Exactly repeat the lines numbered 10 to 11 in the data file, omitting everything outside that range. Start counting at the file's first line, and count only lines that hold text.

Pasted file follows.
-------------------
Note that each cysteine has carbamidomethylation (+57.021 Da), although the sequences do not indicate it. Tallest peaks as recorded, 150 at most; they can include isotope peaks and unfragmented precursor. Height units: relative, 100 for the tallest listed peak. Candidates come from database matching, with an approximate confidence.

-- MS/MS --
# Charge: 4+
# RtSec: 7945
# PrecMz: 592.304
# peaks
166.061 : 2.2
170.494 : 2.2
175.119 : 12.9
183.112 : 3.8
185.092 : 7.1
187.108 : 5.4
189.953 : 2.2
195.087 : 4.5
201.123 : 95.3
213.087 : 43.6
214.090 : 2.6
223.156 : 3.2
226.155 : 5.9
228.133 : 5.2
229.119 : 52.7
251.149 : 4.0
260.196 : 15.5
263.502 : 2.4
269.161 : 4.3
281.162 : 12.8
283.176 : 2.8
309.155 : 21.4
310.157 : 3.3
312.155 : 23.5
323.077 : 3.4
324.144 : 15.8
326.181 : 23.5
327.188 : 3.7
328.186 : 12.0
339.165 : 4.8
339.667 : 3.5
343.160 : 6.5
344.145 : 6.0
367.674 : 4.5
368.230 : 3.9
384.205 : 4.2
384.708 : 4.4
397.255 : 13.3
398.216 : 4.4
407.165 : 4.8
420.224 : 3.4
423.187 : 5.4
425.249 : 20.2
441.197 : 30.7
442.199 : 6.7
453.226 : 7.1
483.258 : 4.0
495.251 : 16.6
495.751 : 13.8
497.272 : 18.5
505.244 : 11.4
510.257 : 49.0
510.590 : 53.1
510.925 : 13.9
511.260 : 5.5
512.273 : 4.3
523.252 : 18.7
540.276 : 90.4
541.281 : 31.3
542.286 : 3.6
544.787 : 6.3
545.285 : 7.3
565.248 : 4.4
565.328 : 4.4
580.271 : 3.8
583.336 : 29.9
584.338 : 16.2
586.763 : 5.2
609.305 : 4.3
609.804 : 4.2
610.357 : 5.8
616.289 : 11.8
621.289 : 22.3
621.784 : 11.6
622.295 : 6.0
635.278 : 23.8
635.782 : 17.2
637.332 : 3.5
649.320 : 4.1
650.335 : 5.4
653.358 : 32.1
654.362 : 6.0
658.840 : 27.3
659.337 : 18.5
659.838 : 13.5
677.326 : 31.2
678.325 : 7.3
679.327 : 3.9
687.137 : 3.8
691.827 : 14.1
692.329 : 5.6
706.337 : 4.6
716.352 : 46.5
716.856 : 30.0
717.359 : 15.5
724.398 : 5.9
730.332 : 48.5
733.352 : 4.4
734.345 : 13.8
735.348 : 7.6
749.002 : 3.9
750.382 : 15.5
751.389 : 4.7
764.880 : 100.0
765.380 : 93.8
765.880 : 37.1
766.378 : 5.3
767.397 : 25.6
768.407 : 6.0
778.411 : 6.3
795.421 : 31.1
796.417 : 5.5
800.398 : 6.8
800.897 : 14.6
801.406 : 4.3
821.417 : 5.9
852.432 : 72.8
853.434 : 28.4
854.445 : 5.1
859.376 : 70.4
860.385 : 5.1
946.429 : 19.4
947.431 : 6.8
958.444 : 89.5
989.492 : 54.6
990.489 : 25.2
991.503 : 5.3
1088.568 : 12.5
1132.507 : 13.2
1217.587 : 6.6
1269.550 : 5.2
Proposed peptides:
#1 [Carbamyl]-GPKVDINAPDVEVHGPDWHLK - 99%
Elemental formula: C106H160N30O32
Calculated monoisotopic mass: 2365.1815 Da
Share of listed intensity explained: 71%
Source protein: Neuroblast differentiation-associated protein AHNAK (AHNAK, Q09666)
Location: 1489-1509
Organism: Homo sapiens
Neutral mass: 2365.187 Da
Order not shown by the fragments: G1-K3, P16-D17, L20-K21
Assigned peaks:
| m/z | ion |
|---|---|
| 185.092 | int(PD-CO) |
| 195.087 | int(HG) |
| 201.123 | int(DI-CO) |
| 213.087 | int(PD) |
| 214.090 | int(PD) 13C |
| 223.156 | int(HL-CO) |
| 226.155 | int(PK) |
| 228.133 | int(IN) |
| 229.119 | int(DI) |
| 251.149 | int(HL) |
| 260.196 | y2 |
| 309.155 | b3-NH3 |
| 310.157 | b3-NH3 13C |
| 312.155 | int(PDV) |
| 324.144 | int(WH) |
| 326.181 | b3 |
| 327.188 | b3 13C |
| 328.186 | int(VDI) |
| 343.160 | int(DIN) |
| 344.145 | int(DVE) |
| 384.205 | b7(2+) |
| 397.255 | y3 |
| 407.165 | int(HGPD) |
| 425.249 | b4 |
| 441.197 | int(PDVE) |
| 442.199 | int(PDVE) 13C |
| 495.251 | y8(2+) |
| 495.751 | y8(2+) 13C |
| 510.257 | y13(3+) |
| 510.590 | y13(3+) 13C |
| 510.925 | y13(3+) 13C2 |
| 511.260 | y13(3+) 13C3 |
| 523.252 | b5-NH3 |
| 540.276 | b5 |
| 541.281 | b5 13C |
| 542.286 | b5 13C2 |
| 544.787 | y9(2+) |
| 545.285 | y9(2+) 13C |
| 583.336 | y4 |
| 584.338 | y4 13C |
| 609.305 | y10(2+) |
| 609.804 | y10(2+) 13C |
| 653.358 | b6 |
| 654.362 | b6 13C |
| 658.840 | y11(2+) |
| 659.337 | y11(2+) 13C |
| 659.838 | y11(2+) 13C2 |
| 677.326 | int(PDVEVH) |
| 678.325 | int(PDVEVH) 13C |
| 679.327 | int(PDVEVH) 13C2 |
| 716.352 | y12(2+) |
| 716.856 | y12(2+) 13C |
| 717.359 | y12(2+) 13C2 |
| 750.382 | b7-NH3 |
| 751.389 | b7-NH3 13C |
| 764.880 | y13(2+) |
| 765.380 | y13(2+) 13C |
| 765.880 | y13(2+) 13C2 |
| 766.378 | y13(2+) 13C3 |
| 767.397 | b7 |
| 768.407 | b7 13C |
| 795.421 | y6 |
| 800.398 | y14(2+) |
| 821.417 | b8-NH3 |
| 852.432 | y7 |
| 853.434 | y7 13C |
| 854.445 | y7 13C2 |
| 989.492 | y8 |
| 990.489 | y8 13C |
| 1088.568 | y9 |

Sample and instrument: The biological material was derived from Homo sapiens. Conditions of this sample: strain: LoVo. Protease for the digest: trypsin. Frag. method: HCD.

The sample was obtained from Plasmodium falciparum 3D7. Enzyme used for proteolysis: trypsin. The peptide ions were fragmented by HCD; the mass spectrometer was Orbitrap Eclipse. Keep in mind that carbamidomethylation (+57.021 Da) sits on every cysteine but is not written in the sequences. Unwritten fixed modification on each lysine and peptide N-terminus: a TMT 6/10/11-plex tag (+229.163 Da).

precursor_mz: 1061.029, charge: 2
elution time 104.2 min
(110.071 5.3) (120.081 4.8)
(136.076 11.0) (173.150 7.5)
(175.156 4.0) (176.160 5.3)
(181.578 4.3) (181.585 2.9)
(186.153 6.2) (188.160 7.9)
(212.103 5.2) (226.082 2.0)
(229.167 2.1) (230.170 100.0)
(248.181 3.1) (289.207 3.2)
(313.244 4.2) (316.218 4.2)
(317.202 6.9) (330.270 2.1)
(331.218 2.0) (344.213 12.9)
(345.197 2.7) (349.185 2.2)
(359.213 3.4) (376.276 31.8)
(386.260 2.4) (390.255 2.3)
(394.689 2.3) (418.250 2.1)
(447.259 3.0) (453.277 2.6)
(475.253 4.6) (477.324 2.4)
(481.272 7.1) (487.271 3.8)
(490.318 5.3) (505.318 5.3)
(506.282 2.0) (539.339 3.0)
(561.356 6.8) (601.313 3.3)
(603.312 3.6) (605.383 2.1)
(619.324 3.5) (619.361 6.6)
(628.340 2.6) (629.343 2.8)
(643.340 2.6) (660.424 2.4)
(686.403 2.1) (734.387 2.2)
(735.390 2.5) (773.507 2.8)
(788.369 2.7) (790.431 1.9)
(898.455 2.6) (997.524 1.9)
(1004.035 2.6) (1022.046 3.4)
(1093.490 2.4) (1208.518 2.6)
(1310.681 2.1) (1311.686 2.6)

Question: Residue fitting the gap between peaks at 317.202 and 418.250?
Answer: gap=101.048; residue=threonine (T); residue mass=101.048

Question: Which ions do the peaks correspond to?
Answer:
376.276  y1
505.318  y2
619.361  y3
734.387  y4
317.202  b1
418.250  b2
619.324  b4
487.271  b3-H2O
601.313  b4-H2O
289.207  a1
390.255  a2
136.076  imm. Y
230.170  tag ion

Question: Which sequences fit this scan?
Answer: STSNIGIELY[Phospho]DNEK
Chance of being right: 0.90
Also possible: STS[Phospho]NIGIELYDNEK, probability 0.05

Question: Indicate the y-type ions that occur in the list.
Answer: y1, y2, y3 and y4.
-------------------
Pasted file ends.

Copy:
183.112 : 3.8
185.092 : 7.1